Today, more than one-third of college students transfer at least once in the process of earning a bachelor’s degree. The reasons why top-tier institutions haven’t accepted more of these transfer students aren’t clear. Is it hauteur, a fixation on high school seniors, or simply the inability to perceive a missed opportunity? Fortunately, it appears that a reversal of this long-standing bias is afoot.
Administrators of highly selective colleges have resisted the notion that they should accept more transfer students. They point out that they’re already inundated with applications from high school seniors, most with excellent credentials. Although they enroll only 7% of the nation’s undergraduates, the most selective institutions in the U.S. receive about one-third of college applications.
There have been a few indications that the unhappy status quo for transfer students is changing. Earlier this year, the University of California system reported that it accepted more transfer students than ever before. Even more significantly, Princeton University announced that there were 13 transfer students among the 1,300 accepted for the 2018 fall semester. This marked the first time since 1990 that Princeton has accepted transfer students. And Princeton is not just any highly selective school. It’s the institution listed as number one among National Universities in the college rankings of U.S. News & World Report and other influential college ranking services.
There are several reasons behind the rising trend toward acceptance of more transfer students by top-tier schools, as described below:
- Transfer students help sustain an institution’s revenue by replacing students who leave after the first or second year.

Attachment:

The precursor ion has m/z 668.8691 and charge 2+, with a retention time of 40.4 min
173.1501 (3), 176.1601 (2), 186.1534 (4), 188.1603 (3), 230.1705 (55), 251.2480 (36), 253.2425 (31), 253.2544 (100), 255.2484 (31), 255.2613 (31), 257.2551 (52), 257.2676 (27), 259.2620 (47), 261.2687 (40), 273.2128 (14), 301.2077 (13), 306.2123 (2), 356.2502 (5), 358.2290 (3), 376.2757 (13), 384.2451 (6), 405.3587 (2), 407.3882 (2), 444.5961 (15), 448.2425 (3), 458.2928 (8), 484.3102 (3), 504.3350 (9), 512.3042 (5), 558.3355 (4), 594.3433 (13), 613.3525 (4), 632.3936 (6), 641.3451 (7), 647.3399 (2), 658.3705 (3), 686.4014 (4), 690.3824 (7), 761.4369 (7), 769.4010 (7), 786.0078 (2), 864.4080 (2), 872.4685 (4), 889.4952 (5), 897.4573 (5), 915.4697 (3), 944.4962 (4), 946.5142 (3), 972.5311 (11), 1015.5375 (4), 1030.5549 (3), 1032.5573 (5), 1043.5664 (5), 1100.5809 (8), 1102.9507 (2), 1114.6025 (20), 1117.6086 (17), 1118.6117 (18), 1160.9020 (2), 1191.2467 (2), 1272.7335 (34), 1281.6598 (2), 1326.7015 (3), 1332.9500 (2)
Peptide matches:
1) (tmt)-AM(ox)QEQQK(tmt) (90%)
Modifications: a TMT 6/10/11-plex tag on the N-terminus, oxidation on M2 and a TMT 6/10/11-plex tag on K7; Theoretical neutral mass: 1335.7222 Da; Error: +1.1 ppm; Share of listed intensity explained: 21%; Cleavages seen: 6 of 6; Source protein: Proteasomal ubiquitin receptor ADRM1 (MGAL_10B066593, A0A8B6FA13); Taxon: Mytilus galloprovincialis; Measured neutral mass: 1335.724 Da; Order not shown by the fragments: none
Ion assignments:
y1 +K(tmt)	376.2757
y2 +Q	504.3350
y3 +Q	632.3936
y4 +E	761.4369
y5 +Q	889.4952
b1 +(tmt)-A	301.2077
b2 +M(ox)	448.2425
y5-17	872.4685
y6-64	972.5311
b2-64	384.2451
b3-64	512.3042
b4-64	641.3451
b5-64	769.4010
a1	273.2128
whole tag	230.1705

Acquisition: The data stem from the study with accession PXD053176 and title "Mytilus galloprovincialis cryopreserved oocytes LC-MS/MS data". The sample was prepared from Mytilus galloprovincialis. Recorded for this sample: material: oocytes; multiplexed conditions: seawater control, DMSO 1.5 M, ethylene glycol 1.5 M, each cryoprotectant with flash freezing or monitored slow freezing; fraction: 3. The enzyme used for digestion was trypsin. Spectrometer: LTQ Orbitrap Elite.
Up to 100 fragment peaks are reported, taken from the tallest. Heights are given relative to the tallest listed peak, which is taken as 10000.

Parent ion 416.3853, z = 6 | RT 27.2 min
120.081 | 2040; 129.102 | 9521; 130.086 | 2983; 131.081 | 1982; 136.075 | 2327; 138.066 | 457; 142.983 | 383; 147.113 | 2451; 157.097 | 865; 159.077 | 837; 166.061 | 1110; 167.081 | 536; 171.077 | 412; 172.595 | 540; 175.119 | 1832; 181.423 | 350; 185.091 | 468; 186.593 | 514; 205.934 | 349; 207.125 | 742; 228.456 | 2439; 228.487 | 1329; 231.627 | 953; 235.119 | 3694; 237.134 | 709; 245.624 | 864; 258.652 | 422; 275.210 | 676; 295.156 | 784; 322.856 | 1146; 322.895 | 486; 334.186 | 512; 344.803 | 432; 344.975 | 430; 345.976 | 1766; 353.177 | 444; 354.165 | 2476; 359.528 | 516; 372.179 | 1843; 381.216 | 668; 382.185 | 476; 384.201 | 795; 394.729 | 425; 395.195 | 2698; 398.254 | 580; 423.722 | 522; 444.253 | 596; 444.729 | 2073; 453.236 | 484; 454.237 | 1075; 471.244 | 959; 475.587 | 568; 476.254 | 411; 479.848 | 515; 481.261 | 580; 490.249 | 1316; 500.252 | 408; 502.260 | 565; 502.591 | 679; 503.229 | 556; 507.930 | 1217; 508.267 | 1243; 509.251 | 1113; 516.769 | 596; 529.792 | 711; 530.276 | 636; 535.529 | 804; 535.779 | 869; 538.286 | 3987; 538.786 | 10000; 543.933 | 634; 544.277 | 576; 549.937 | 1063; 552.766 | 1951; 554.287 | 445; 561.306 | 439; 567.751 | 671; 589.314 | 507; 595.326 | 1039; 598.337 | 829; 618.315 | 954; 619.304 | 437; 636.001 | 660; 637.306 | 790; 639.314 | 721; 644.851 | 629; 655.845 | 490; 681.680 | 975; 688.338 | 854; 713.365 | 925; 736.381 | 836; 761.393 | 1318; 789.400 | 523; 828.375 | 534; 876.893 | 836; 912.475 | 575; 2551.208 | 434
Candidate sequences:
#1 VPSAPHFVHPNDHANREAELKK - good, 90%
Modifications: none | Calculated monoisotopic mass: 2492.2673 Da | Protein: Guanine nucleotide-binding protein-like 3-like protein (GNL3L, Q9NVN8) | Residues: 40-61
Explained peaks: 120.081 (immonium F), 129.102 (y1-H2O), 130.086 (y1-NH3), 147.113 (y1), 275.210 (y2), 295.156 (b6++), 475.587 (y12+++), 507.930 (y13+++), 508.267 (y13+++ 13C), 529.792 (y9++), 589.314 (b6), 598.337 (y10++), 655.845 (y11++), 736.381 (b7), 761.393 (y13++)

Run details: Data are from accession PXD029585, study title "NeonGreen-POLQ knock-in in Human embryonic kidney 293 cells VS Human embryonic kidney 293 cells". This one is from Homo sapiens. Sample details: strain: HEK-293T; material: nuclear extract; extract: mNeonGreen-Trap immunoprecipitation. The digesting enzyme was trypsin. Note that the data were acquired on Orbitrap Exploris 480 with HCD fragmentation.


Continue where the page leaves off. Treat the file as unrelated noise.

- After years of growth, the number of international students enrolling in American colleges is declining, due largely to the nation’s more restrictive policies on immigration. Other English-speaking countries such as Canada and Australia have become comparatively more attractive to foreign students.
- Although less significant to highly selective institutions, the growing acceptance of transfer students by 4-year colleges is motivated by demographic shifts that have caused a diminution in the population of high school seniors. This change has been evident for the last six years and is expected to continue.
- Transfer students can help colleges balance the racial, ethnic, and socioeconomic diversity they seek in their student populations.
- Transfers also help raise one of a college’s most important administrative metrics — yield. Yield is the percentage of students who are accepted who actually enroll in the school. According to a 2017 survey conducted by the National Association for College Admission Counseling (NACAC), 66% of transfer applicants who were admitted to a college or university enrolled, compared with only 28% of high school seniors.